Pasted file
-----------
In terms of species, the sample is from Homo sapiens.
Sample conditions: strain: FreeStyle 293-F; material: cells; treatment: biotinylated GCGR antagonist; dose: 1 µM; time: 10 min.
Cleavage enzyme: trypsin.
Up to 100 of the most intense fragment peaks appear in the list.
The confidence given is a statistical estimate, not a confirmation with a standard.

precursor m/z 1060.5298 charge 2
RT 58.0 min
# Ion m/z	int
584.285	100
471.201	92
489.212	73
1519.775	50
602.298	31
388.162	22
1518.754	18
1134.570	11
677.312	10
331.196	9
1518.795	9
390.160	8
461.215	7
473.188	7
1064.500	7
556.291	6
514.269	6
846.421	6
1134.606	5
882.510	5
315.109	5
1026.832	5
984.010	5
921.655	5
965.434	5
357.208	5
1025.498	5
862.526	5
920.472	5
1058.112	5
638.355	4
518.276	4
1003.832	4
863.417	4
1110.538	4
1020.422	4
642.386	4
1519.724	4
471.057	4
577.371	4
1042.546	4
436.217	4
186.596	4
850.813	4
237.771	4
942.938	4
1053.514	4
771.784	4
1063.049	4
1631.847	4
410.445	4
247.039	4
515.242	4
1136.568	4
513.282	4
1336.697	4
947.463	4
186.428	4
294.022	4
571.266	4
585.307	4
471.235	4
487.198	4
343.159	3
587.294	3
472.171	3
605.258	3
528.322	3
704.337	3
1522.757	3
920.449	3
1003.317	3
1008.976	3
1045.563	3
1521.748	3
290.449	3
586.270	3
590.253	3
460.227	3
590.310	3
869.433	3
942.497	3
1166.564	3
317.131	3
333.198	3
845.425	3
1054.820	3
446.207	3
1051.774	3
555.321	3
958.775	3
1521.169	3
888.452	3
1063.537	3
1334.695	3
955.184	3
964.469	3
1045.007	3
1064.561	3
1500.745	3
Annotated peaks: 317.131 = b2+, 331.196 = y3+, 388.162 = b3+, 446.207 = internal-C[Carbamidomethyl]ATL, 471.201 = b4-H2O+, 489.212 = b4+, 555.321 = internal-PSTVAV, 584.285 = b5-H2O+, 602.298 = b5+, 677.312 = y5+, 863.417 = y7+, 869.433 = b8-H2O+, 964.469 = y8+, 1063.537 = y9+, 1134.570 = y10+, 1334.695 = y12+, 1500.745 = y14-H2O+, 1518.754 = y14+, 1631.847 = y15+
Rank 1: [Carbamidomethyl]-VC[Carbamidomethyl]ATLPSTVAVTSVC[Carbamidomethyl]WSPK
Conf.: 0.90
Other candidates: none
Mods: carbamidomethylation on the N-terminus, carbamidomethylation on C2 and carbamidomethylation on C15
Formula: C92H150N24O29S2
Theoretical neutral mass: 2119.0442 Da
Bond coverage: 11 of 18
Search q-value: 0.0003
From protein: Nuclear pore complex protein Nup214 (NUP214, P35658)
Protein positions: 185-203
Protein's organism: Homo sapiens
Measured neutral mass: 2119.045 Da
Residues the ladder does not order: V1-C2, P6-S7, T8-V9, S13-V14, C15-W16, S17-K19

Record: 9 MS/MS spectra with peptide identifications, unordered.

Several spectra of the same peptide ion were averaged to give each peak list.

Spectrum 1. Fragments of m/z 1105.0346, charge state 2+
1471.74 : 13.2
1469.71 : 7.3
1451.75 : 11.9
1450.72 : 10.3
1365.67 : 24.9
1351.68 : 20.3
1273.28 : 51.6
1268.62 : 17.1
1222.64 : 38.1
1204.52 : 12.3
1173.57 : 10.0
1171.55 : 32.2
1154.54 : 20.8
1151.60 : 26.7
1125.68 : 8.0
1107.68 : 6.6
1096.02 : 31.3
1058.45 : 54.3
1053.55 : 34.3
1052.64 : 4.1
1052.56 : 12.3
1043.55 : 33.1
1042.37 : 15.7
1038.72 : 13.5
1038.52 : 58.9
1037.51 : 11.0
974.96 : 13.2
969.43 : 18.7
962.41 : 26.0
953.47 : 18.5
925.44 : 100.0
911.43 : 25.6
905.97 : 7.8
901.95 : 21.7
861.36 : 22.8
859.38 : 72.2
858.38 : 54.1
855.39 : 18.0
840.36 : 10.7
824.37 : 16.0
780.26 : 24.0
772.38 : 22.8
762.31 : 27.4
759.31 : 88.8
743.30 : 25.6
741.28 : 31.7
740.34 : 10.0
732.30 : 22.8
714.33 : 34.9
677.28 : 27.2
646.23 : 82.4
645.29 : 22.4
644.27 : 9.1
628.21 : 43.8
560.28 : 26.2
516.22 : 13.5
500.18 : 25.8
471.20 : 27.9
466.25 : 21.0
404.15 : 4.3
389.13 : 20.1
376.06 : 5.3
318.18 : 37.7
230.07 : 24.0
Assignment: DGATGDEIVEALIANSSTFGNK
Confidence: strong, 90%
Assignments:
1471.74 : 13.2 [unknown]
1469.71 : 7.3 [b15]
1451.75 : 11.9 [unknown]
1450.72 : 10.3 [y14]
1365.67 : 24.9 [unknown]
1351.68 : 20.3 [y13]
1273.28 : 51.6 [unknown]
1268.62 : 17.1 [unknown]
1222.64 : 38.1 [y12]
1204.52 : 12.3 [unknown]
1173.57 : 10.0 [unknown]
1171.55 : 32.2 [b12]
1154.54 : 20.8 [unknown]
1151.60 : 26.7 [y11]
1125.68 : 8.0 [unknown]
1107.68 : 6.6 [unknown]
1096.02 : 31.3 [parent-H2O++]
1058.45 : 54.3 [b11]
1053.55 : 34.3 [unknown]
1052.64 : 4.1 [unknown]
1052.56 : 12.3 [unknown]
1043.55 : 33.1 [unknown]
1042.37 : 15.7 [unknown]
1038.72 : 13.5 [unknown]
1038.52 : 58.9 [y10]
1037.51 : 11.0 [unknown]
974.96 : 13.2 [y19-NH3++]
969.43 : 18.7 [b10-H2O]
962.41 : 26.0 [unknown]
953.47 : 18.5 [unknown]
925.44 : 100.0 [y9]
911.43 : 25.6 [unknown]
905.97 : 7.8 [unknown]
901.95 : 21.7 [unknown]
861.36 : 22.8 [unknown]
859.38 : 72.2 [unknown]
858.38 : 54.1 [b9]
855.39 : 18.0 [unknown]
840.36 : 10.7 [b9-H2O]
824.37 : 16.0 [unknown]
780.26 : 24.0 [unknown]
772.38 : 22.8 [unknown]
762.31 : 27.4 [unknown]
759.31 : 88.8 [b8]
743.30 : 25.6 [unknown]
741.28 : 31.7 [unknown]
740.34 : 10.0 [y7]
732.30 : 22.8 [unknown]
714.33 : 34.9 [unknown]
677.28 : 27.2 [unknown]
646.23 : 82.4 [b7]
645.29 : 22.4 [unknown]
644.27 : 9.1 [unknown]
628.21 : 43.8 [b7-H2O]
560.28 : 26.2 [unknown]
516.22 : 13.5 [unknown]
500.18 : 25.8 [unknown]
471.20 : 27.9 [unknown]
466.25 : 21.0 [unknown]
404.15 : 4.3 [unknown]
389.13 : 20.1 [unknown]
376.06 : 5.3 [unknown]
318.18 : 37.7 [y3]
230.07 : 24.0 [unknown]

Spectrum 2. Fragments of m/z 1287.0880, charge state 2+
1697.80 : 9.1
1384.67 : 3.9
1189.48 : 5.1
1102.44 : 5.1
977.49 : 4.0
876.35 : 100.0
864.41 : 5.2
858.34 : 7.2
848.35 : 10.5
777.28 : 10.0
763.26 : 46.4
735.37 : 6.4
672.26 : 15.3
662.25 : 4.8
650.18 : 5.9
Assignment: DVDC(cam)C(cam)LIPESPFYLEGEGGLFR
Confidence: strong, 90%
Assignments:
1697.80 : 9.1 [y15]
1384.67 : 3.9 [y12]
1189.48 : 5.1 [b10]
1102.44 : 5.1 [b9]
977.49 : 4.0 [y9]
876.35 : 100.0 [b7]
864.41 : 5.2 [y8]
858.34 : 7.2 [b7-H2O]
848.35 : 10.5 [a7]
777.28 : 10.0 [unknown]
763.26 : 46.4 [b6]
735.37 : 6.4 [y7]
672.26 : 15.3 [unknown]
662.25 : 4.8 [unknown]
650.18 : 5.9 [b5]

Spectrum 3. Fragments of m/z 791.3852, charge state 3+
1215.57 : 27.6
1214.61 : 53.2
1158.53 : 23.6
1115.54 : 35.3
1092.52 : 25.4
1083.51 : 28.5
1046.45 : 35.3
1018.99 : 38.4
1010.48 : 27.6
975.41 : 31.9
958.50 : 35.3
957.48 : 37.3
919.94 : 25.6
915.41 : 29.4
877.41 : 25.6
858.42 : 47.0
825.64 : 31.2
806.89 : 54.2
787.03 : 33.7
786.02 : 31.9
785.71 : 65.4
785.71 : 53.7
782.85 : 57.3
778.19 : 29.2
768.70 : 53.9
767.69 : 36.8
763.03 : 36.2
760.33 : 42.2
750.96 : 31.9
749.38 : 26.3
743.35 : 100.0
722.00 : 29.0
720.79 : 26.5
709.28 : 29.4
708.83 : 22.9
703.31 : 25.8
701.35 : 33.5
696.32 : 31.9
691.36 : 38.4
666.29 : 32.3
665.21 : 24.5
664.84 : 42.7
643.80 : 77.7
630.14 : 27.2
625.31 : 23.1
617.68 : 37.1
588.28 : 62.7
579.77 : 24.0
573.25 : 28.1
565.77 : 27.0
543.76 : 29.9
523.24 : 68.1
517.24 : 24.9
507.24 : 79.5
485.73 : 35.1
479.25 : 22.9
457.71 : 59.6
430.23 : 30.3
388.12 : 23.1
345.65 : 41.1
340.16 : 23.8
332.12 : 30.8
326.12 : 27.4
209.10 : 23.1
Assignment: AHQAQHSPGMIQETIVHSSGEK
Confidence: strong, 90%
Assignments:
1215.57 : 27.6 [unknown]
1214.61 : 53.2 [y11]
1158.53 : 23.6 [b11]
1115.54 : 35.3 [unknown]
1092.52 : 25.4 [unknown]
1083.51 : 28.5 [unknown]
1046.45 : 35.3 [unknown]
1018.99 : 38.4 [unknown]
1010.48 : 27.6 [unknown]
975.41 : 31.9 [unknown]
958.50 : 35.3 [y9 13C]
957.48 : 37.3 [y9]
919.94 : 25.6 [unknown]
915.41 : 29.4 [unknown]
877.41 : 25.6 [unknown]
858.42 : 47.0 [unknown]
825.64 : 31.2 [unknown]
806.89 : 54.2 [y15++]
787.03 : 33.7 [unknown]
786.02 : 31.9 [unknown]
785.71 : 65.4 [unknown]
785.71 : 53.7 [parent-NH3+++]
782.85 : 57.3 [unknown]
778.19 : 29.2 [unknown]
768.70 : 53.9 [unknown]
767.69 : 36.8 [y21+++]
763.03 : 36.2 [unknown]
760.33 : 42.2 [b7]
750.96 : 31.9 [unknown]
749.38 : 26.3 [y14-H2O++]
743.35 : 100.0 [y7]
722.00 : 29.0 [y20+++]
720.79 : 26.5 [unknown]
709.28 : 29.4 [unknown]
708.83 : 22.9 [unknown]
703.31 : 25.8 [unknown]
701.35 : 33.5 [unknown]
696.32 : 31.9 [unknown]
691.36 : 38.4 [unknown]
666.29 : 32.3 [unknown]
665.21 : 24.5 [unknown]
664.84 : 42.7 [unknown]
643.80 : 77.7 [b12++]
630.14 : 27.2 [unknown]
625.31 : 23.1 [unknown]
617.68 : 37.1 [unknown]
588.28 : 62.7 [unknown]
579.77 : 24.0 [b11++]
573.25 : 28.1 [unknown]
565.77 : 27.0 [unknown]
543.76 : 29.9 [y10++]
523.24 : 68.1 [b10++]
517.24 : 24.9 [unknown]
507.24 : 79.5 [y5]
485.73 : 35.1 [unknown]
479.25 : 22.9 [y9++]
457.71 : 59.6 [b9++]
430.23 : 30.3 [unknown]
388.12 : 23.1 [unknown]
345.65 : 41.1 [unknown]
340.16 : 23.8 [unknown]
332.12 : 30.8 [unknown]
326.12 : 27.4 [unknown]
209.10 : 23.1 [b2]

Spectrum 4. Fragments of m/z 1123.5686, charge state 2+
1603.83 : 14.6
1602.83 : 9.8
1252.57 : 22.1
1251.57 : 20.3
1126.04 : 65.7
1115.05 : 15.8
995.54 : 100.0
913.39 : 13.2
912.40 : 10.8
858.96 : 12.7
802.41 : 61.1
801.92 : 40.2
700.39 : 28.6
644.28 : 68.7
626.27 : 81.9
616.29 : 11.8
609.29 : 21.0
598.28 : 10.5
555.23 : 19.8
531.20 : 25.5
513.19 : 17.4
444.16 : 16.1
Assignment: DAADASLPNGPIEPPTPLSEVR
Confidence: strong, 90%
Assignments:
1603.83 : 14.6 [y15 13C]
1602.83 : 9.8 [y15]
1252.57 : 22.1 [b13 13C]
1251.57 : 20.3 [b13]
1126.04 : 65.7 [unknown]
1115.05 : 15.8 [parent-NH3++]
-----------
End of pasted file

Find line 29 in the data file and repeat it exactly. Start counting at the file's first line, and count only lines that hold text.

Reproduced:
315.109	5